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Among the species of mammals known from the Guiana Shield, 250 (91%) have been recorded in Venezuela (Amazonas with 209, Bolívar with 227, and Delta Amacuro with 113), 218 (79%) in Guyana, 185 (67%) in Surinam, and 183 (67%) in French Guiana. Of the political units within Venezuela, Delta Amacuro has 62% of the mammal species recorded in the next smallest and less diverse unit (French Guiana). In addition to its relatively small size (less than half the area of French Guiana), Delta Amacuro is composed of predominately semi-inundated ecosystems (mangroves, marsh forests, palm swamps, and grasslands), which are marginal habitat for many species. Delta Amacuro also represents the state of the Venezuelan Guayana Region with the lowest effort for mammal inventories.

Twenty-nine percent (81) of the species recorded in the region are considered widely distributed, because they are found in all six political units. In terms of endemism, there are 25 species (9%) of mammals confined to this region. Of these, five have been collected only in highlands (located primarily in Venezuela with smaller sectors in adjacent Guyana and Brazil, in addition to an outlying peak -Tafelberg- in central Surinam): Marmosa tyleriana, Platyrrhinus aurarius, Podoxymys roraimae, Rhipidomys macconnelli, and Rhipidomys wetzeli (Tate, 1939; Lim and Engstrom, 2000, 2001; Gardner, 1989). The distribution of the Roraima mouse (Podoxymys roraimae) is confined to the top of Mount Roraima (2,772 m), where the borders of Brazil, Guyana, and Venezuela converge. The mouse opossum Marmosa tyleriana has been recorded only on three Venezuelan tepuis: Duida, Auyantepui and Jaua (Ochoa, 1985). The climbing rat Rhipidomys wetzeli is known only from the tepuis in three Venezuelan national parks: Canaima, Duida-Marahuaca, and Neblina. We do not consider Didelphis imperfecta and Proechimys hoplomyoides highland endemics as reported by Gardner (1989) and Tate (1939), although their distributional patterns are restricted to the Guiana Shield. The former species has been found in lowland rainforests as a sympatric taxon with D. marsupialis (Ochoa 2000; Lim and Engstrom, unpublished data), and specimens listed as D. albiventris from Surinam (Genoways et al., 1981) and French Guiana (Catzeflis et al., 1997) are most likely also referable to D. imperfecta. In the case of P. hoplomyoides, this spiny rat has been found in lowlands of Amazonas and Bolívar state (Ochoa et al., 1988, unpublished data).

The lowland area of the Guiana Shield has 10 endemic species, of which five have restricted distributions. The Orinoco agouti (Dasyprocta guamara) is found only in Delta Amacuro State; the fiery squirrel (Sciurus flammifer) is restricted to northern Bolívar State; Fernandez's sword-nosed bat (Lonchorhina fernandezi) is known only in a small area from northern Amazonas State and western Bolívar State; Barnes's free-tailed bat (Molossus barnesi ) has been recorded only in French Guiana; and the Oyapock fish-eating rat (Neusticomys oyapocki) is known from French Guiana and neighboring AmapĀ  State in Brazil. In addition to these taxa, the short-tailed mouse opossum Monodelphis orinoci, although not restricted to the Guiana Shield, is considered endemic in a relatively small area of lowlands in Venezuela (Central Llanos to northern Bolívar State). The other lowland endemics of the Guiana Shield are more widely distributed and include Lasiurus atratus, Ateles paniscus, Pithecia pithecia, Neacomys dubosti, and Isothrix sinnamariensis. Nine species are endemic to, but found throughout the Guiana Shield: Didelphis imperfecta, Monodelphis brevicaudata, Lophostoma schulzi, Neacomys guianae, N. paracou, Oecomys auyantepui, O. rex, O. rutilus, and Coendou melanurus. One endemic species (Proechimys hoplomyoides) is restricted to the western Guiana Shield.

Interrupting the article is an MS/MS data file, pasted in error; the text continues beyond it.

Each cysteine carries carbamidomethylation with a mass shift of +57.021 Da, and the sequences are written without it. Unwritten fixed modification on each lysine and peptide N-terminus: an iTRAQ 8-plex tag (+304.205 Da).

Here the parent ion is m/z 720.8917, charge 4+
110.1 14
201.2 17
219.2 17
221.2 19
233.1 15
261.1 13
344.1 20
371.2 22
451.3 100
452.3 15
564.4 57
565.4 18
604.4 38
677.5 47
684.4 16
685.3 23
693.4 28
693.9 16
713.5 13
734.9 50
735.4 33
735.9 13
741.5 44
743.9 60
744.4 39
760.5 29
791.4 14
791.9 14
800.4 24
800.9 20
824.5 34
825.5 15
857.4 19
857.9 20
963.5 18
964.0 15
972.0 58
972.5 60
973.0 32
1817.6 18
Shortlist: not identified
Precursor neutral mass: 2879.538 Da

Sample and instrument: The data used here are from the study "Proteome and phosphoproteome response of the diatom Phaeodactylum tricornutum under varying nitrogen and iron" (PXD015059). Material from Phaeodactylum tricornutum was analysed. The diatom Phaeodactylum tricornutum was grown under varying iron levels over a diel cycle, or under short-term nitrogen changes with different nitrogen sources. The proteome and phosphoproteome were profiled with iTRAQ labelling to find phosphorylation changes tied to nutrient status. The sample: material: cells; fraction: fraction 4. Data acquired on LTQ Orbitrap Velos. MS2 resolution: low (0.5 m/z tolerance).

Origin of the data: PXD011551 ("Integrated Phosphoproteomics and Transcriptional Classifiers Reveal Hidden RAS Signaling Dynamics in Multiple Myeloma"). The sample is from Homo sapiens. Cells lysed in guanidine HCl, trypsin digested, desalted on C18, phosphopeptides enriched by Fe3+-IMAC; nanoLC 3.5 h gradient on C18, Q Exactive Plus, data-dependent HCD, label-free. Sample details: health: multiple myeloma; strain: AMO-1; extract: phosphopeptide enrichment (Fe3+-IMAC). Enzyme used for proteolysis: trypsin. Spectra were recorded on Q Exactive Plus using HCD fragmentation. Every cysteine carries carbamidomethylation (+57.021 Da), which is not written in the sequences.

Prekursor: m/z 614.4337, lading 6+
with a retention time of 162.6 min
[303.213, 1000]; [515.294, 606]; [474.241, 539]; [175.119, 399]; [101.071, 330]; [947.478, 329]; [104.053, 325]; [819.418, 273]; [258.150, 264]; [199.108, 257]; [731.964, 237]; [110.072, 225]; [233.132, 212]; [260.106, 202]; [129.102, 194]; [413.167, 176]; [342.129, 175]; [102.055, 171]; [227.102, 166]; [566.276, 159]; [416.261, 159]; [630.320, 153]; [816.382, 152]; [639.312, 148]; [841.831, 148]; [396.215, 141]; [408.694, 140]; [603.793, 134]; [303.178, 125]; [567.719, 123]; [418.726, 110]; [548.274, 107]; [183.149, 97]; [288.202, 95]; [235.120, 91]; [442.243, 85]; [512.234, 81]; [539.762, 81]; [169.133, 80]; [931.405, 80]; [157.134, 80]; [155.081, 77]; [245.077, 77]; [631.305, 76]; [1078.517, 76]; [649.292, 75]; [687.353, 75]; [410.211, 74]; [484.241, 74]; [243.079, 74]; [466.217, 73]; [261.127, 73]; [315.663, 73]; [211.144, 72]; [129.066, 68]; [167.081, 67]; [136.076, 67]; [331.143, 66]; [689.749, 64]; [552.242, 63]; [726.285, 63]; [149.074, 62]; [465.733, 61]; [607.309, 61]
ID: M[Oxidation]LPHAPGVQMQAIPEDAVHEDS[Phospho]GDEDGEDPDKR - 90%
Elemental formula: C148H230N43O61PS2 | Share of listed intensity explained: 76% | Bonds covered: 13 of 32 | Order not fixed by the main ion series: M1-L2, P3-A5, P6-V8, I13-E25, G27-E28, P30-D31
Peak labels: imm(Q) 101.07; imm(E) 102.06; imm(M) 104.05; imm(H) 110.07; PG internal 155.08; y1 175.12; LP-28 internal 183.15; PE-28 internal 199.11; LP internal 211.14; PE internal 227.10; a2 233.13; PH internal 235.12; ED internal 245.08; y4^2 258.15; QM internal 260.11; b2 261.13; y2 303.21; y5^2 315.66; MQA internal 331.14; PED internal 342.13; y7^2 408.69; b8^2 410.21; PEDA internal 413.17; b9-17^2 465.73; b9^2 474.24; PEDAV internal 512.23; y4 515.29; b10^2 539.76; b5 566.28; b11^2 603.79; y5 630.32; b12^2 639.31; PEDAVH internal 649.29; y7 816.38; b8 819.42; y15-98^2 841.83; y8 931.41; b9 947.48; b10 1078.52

Within taxonomic order, there are five species of bats endemic to the Guiana Shield (Lonchorhina fernandezi, Platyrrhinus aurarius, Lophostoma schulzi, Lasiurus atratus, and Molossus barnesi), three endemic marsupials (Didelphis imperfecta, Marmosa tyleriana, and Monodelphis brevicaudata), and two endemic primates (Ateles paniscus and Pithecia pithecia). The majority of the other endemic species are rodents (15), which represent slightly more than one-quarter of the diversity within this order.

Excluding the estuarine dolphin and the river dolphin (both recorded at inland aquatic ecosystems), we do not include other cetaceans in this paper due to their primary association with marine environments outside the region. However, there are reports of eight species of marine cetaceans close to the northeastern boundary of the Guiana Shield (Eubalaena australis, Balaenoptera acutorostrata, B. borealis, B. physalus, Delphinus delphis, Globicephala macrorhynchus, Pseudorca crassidens, and Physeter catodon). Aside from domesticated animals, there are four introduced feral species of mammals in the Guiana Shield, which are also excluded from our checklist but are discussed briefly here. The mongoose (Herpestes javanicus) was intentionally introduced by humans to control rat populations in agricultural fields (Husson, 1978), and appears to be confined to coastal areas with records from Surinam and Guyana. Old World mice and rats (Mus musculus, Rattus norvegicus , and R. rattus) were unintentionally introduced in the region and thrive in association with human habitation along the coastal strip. Of these invasive species, only R. rattus seems to have penetrated inland, with records in southern Venezuela (Handley, 1976) and interior French Guiana (F. Catzeflis, pers. com.).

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